The European Federation of Journalists (EFJ), Europe's largest
organisation of journalists, today sends a strong support to its
journalists affiliates in Turkey following a two-day conference to defend
press freedom and freedom of speech.
"There is no real freedom of speech in Turkey", says Arne König, EFJ
president. "During these two days, we have witnessed many examples of
journalists and media workers being intimidated and the control public
authorities exercise over the media. Our colleagues can no longer work
under such pressure. Turkey must give evidence of its commitment towards
freedom of speech in its negotiations for EU membership and take concrete
steps to protect press freedom." said König.
To date, 29 journalists are detained in Turkey. Many of them have not
been brought to trial. Many provisions of the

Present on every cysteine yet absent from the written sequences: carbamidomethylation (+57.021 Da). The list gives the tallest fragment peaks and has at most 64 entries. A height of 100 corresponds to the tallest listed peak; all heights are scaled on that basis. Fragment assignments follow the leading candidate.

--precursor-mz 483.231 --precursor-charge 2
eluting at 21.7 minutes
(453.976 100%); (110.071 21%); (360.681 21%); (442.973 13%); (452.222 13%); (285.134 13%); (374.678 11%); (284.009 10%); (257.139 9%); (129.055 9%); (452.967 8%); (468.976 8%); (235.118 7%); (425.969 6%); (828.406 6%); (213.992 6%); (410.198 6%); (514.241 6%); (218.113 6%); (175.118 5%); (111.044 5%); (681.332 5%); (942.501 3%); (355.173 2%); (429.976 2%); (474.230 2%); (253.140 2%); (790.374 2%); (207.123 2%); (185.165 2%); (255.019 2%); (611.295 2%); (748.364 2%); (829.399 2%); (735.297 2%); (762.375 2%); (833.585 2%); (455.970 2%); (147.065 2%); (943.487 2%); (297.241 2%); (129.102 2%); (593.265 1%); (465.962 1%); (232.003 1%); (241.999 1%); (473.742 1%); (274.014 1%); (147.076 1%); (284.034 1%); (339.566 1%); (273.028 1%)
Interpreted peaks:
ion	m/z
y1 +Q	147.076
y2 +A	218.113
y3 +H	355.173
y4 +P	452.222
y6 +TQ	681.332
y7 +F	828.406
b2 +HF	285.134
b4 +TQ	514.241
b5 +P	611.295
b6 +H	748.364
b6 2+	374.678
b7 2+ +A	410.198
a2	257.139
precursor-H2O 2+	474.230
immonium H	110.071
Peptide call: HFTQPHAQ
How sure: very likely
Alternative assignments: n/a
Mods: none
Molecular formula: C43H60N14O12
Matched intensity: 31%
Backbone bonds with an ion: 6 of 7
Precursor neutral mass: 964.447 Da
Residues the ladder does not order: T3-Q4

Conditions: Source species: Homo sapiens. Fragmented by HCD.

criminal and anti terror laws provide public authorities, the police and
the army with multiple means to silence the press says the
EFJ. Despite the deletion of the reference to "attacks
against Turkishness" article 301 of the criminal code
still contains provisions that are used to censor the press.
The right to collectively bargain is narrowly limited and only
applies in companies where unions represent more than
50% of the workforce.
" Journalists' unions should be able to bargain collectively with
media employers. Current rules should be lessen so that it becomes easier
to bargain. This is our priority." said Ercan Ipekçi, president of the Turkish Union of Journalists TGS.
Since mid-February an ongoing strike at the Sabah newspaper
and ATV television highlight the need for the right
to negotiate collective agreements in the
workplace. The EFJ joined its affiliates in a demonstration in central
Istanbul on 2 May to denounce the absence of collective bargaining in the
two media, both owned by the Turkuvaz Media Group.
The EFJ and TGS are part of a joint project to strengthen press
freedom in Turkey which will support a series of activities
to strengthen press freedom in the